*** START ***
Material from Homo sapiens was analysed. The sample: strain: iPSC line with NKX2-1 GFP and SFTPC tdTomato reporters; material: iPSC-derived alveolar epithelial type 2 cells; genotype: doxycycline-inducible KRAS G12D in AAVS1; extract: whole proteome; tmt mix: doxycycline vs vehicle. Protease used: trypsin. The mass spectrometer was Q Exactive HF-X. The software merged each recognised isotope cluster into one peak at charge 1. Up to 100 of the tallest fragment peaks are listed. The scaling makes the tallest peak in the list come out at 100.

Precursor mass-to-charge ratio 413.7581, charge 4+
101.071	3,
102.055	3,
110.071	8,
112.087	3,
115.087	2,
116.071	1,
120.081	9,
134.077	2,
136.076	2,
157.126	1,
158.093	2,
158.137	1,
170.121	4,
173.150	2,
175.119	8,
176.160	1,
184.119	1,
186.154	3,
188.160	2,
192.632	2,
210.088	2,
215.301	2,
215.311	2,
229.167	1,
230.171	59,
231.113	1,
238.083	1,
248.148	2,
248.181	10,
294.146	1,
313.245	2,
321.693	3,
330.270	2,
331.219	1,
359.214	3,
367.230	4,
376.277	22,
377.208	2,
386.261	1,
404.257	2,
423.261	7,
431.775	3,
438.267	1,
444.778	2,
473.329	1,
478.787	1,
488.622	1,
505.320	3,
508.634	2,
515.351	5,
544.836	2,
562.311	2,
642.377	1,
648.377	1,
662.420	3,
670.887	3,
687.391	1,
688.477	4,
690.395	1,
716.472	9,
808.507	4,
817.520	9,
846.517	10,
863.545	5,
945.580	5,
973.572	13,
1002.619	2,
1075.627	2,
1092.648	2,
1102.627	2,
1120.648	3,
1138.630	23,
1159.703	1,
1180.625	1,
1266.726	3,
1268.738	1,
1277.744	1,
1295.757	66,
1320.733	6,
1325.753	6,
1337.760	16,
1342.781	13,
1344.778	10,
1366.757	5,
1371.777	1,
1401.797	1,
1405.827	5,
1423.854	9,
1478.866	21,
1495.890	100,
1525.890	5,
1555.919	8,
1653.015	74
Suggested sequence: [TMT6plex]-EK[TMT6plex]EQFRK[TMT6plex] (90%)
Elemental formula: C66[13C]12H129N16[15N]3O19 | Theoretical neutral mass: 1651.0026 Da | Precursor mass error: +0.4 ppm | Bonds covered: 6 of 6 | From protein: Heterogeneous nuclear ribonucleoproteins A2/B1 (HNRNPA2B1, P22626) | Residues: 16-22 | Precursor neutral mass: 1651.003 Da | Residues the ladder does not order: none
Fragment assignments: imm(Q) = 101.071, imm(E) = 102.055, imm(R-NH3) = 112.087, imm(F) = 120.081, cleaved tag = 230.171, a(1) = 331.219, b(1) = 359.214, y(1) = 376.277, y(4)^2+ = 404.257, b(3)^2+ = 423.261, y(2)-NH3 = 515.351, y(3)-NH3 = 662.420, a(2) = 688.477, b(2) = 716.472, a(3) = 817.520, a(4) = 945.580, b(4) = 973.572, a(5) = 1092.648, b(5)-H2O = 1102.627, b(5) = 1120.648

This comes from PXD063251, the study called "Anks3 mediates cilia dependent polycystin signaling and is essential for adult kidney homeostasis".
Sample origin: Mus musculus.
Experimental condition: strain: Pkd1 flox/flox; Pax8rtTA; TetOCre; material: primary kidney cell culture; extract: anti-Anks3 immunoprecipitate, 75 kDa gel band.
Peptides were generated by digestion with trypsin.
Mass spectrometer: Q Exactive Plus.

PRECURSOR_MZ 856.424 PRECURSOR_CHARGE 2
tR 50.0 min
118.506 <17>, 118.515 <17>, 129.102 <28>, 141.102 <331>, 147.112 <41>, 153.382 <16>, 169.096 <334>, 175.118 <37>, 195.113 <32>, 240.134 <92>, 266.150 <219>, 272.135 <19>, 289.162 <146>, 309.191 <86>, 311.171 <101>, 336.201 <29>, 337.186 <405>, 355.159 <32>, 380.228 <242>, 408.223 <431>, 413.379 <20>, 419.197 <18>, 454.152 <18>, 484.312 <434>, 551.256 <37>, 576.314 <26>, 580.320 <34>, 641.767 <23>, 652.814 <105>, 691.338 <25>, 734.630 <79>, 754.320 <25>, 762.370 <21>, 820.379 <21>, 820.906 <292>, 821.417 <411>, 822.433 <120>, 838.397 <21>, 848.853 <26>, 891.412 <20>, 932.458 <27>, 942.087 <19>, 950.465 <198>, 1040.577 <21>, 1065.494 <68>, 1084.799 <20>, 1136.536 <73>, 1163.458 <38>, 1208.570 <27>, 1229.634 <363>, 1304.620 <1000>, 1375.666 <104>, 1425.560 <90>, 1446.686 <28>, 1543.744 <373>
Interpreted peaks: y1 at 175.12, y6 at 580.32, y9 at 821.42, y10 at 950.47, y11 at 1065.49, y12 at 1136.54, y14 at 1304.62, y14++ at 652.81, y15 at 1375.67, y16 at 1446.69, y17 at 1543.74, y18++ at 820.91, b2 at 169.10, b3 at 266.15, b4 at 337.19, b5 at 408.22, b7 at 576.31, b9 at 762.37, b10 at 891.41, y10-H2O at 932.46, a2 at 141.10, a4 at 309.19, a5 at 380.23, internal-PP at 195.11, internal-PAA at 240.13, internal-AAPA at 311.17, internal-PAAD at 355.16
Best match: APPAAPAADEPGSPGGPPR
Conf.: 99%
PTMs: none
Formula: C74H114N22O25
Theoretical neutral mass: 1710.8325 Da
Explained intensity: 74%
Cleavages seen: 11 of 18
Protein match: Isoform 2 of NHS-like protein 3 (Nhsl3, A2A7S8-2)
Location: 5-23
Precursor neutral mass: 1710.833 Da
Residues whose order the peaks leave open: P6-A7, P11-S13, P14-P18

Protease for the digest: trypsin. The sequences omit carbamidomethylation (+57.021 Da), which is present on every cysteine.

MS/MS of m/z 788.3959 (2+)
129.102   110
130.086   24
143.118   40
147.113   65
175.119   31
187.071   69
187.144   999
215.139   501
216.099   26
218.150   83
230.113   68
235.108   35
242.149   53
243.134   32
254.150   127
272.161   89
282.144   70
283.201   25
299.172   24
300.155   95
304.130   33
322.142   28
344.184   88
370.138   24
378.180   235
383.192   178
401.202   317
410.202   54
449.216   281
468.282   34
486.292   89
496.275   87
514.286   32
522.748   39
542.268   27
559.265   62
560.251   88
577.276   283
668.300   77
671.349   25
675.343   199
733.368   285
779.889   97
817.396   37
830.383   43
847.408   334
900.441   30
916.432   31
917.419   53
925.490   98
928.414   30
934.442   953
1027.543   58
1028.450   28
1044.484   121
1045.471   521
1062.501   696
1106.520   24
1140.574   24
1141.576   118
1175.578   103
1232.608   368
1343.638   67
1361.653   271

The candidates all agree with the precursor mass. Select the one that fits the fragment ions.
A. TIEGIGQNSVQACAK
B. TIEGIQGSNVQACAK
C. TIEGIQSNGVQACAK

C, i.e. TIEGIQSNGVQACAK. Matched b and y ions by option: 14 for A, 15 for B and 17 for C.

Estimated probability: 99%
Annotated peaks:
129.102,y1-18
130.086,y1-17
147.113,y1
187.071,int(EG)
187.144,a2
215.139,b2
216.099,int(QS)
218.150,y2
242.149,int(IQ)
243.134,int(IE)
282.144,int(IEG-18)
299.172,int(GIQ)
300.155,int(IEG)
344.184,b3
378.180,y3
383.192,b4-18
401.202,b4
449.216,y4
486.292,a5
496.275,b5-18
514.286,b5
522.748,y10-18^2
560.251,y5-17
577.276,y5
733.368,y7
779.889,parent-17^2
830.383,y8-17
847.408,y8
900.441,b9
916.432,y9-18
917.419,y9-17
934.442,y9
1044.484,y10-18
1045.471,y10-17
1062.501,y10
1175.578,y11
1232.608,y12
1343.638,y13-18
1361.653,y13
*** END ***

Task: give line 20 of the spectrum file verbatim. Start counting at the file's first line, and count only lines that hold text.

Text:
186.154	3,